Fifteen students from eight different CUNY colleges were awarded the prestigious Benjamin A. Gilman International Scholarship for study abroad this fall, a record number of recipients for fall semester for CUNY. Students from Baruch College, Borough of Manhattan Community College, City College, the College of Staten Island, Hunter College, John Jay College, Lehman College, and Queens College, will continue their studies in foreign countries as varied as South Korea, France, Spain, Uganda, Singapore, Italy, China, Costa Rica, and Japan.
The Gilman Scholarship is a national competitive program which offers grants to promising undergraduates who are traditionally under-represented in education abroad—this can include students with financial limitations, community college students, students in the sciences and engineering, students with diverse ethnic backgrounds, and students with disabilities.
“All too often, study abroad can be cost-prohibitive for students, but the Gilman competition is designed specifically to make international programs available to Pell Grant recipients. In recent years, this scholarship program has benefited many CUNY students who would not otherwise have been able to travel overseas and experience different cultures and academic settings that can inspire new interests and perspectives,” said Lucinda Zoe, University Dean for Undergraduate Studies in CUNY’s Office of Academic Affairs. “We are delighted that another cohort of deserving CUNY students will have the opportunity to study abroad this fall, thanks to the Gilman Scholarship.”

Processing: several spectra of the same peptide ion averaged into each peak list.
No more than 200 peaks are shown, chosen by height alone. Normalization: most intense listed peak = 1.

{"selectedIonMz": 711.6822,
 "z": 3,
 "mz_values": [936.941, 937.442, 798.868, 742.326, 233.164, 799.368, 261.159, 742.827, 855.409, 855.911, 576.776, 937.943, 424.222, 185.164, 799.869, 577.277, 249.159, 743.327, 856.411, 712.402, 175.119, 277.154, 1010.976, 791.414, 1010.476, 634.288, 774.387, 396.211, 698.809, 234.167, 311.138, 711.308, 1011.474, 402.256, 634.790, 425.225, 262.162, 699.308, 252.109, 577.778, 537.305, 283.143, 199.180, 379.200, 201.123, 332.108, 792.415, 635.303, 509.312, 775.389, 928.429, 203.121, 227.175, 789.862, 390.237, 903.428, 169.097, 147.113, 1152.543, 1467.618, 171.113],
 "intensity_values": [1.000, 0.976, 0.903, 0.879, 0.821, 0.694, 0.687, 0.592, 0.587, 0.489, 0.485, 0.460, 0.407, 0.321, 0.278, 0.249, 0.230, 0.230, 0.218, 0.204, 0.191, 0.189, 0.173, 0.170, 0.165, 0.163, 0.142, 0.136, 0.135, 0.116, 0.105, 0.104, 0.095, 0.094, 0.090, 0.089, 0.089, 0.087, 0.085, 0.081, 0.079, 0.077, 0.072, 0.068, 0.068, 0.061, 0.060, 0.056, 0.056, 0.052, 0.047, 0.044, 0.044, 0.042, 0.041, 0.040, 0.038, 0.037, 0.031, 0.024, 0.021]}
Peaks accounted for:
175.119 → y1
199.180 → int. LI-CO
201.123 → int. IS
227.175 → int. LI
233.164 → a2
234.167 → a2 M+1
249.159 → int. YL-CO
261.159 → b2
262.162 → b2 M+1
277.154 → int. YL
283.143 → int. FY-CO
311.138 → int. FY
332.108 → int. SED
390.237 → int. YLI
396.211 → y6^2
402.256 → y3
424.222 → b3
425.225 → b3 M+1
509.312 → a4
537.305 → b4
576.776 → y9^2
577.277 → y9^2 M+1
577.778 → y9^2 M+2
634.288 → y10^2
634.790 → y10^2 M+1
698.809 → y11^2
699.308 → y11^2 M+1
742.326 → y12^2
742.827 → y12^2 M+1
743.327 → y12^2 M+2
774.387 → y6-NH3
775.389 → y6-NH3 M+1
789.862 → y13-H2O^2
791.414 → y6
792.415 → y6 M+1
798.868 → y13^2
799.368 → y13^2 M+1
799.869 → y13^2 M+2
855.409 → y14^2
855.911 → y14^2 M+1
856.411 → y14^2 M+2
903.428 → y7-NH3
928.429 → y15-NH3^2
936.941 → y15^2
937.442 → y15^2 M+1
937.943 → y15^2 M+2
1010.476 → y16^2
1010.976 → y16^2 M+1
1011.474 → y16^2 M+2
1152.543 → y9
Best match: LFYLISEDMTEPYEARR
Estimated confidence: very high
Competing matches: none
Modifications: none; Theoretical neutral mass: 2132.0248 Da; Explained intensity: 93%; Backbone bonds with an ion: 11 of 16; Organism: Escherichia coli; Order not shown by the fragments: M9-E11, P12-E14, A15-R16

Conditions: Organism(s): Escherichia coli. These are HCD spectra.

More than 1500 CUNY undergraduates study abroad each year, according to CUNY’s Office of International Education, which is part of the Office of Undergraduate Studies. The Office of International Education works with all of the campuses to internationalize the curriculum through study abroad and other global opportunities, both at home and abroad.
Jim Airozo, who served as University Director of Academic Awards and Honors until retiring in June 2016, notes that successful applicants are often those who familiarize themselves with the program’s key components and plan ahead to make their applications strong and targeted. “Our advisors aim to educate students about the Gilman Scholarship Program, so that they understand its competitive nature and ways that they can optimize their chances of receiving a scholarship,” he said. For example, community college students have been a focus of the program in recent years, especially for short term and summer programs, and senior college applicants tend to fare better if they aim to study abroad for at least a full semester. Airozo adds that students should utilize the expertise of advisors, who can provide invaluable guidance on study abroad options and strategic ways of strengthening applications.
Students should also check out tips for a successful application from Elenore Zuniga, a Hunter/CUNY BA student who studied abroad in Costa Rica in spring 2015 with a Gilman scholarship.
The Benjamin A. Gilman International Scholarship Program is funded through the International Academic Opportunity Act of 2000 and is sponsored by the Bureau of Educational and Cultural Affairs at the U.S. Department of State. Through a competitive application process, students can receive grants of up to $5000 to defray costs associated with studying abroad, including program tuition, room and board, books, local transportation, insurance, and international airfare.